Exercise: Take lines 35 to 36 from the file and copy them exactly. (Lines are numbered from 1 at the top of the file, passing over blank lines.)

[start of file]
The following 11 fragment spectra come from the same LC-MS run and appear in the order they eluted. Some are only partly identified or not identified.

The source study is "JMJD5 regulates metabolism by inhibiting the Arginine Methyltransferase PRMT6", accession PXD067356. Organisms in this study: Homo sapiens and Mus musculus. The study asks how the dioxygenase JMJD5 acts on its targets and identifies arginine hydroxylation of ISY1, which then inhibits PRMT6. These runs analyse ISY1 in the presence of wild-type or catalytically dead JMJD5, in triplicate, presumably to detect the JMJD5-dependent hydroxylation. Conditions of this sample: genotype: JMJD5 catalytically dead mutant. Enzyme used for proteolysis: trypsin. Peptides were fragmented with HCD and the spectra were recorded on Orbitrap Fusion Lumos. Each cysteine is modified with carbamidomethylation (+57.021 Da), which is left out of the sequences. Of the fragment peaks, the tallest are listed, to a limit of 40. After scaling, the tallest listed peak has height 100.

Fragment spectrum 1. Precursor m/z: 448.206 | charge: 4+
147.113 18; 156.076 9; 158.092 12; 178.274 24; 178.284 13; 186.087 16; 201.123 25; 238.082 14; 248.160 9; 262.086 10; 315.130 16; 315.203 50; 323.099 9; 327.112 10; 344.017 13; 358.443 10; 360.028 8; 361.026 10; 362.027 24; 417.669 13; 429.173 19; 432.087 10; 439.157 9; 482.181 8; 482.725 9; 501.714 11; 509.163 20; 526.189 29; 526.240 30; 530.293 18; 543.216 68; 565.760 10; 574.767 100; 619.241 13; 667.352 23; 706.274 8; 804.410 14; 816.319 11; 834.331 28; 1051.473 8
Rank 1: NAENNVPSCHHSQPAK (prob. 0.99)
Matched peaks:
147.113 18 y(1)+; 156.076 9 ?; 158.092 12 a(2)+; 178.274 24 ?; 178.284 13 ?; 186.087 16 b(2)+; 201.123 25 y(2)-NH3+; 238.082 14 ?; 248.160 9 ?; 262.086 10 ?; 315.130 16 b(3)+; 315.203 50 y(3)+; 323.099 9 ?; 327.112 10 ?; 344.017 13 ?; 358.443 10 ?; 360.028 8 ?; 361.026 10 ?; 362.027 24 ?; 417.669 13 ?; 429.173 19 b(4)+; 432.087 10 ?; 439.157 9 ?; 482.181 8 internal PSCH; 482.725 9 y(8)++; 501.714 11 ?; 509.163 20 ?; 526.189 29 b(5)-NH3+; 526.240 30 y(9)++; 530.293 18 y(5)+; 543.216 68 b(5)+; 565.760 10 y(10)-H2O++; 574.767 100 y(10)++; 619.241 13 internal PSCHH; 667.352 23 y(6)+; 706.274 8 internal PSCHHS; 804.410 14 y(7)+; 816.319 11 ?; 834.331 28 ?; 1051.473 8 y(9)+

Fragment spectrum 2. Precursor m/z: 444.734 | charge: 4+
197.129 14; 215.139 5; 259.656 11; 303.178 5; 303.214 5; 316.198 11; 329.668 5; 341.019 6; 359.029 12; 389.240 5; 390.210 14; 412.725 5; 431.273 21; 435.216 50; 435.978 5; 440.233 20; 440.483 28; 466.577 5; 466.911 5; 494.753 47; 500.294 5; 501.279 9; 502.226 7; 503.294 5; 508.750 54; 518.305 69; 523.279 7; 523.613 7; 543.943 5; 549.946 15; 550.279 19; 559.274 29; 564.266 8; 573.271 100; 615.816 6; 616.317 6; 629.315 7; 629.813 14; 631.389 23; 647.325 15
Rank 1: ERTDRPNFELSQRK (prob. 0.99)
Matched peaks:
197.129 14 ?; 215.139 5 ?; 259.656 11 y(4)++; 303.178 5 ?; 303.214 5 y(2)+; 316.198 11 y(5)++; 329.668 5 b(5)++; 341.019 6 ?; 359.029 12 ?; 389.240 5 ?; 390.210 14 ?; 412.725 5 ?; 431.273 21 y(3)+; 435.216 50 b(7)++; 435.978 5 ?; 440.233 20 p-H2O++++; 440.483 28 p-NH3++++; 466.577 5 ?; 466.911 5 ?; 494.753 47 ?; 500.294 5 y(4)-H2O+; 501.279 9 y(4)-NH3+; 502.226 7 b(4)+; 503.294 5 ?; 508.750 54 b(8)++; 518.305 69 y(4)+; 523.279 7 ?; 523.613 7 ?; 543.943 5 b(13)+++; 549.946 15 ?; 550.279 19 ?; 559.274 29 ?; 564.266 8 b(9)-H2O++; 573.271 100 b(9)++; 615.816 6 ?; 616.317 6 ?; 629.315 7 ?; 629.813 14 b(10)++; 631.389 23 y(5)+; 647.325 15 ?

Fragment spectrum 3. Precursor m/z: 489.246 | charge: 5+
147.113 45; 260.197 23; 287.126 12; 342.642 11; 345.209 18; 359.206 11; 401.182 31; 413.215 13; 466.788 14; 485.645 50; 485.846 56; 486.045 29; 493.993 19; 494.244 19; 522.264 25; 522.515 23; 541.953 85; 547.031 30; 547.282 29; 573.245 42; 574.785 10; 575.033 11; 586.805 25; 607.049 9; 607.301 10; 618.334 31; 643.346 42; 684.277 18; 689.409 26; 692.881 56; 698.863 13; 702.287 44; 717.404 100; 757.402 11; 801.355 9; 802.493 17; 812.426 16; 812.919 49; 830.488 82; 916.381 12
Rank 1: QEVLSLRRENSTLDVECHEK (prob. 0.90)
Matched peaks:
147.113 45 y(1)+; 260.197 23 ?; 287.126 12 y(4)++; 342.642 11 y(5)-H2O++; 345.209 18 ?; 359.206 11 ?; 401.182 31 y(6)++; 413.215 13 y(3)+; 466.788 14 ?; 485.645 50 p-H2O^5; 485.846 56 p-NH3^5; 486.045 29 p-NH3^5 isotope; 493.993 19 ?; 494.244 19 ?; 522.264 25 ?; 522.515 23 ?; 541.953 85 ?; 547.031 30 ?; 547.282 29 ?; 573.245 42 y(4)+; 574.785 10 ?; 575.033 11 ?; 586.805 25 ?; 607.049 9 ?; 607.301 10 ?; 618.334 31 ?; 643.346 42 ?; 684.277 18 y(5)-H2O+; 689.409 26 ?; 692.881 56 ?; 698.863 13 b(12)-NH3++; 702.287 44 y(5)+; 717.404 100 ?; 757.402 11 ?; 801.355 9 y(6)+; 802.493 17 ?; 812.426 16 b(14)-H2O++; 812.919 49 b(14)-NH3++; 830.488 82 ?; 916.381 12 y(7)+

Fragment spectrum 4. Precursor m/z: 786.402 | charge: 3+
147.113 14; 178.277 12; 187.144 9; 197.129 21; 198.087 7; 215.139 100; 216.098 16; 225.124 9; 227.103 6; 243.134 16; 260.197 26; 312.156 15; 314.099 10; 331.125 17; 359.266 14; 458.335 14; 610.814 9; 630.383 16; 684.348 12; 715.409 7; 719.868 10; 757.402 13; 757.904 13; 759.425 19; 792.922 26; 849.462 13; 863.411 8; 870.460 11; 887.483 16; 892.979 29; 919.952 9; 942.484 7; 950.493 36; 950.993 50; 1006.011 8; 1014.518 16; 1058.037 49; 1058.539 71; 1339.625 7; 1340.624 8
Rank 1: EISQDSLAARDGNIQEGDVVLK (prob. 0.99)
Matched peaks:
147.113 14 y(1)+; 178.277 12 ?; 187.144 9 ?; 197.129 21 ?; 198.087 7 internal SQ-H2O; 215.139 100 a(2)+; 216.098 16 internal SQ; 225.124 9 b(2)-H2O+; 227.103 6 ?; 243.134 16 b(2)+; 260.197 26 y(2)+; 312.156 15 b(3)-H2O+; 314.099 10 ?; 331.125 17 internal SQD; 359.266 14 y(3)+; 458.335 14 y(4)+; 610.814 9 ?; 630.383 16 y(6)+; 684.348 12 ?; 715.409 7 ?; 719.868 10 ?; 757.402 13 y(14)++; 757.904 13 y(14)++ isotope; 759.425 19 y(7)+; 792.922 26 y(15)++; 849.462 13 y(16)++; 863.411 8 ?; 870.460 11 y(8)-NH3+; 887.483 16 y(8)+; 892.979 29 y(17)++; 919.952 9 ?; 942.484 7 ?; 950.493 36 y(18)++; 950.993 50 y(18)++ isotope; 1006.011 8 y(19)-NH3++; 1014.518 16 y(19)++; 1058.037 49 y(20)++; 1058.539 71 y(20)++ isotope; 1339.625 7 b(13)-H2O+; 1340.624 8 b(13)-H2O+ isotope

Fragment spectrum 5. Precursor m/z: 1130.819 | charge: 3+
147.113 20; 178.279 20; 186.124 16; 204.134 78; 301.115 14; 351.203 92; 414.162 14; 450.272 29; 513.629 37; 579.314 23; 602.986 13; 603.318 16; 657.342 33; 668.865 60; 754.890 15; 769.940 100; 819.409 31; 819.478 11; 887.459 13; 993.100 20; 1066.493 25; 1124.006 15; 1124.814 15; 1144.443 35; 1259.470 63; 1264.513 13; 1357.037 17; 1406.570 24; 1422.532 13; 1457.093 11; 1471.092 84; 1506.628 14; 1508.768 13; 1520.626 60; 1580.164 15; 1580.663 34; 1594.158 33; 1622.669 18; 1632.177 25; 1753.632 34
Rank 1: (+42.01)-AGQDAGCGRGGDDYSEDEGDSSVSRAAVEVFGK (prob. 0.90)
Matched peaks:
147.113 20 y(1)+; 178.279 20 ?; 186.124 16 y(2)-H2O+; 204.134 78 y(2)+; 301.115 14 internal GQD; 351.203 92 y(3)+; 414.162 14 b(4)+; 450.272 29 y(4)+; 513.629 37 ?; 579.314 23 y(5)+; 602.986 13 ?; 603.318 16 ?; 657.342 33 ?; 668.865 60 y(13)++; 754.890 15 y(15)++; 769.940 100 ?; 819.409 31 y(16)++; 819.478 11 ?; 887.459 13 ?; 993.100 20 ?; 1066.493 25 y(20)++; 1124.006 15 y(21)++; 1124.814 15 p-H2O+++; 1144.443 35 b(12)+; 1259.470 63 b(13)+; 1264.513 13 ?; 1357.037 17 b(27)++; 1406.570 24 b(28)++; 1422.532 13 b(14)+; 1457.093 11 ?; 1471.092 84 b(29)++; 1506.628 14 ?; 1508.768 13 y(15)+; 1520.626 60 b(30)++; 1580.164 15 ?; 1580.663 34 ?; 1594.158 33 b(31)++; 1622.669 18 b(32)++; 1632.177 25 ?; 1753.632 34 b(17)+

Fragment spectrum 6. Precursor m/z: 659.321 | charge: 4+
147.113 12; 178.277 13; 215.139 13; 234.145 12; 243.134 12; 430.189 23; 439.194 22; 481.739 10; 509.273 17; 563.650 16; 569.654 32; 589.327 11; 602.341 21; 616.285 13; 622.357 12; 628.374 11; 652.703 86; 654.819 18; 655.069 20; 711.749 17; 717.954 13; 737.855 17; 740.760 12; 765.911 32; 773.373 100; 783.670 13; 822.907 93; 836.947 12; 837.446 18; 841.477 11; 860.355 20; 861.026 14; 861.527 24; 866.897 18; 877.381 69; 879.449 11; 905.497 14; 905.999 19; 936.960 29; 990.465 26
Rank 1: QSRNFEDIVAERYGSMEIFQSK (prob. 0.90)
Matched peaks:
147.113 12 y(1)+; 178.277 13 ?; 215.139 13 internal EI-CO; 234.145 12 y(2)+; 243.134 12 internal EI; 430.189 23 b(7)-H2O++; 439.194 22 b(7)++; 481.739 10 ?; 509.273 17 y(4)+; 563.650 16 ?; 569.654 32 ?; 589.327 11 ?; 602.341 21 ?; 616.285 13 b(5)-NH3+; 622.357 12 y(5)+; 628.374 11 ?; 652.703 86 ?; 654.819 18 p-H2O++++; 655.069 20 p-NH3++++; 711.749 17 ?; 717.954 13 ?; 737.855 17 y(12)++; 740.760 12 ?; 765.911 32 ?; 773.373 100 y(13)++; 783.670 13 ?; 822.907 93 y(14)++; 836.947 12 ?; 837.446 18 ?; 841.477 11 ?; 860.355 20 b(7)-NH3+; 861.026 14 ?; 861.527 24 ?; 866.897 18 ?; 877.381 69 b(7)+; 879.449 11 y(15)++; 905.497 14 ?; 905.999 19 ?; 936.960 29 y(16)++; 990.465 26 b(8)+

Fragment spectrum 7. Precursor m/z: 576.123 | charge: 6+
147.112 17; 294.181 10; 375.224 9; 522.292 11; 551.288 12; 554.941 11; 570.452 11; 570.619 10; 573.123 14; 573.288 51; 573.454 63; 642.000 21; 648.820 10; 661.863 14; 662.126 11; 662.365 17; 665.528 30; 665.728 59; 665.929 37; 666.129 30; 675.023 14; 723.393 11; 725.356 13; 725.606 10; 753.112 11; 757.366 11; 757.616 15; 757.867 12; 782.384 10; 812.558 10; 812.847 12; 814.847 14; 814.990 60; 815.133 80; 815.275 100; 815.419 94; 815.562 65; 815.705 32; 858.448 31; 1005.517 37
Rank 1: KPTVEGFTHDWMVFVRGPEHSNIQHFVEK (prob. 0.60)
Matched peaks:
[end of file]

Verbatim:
Rank 1: KPTVEGFTHDWMVFVRGPEHSNIQHFVEK (prob. 0.60)
Matched peaks: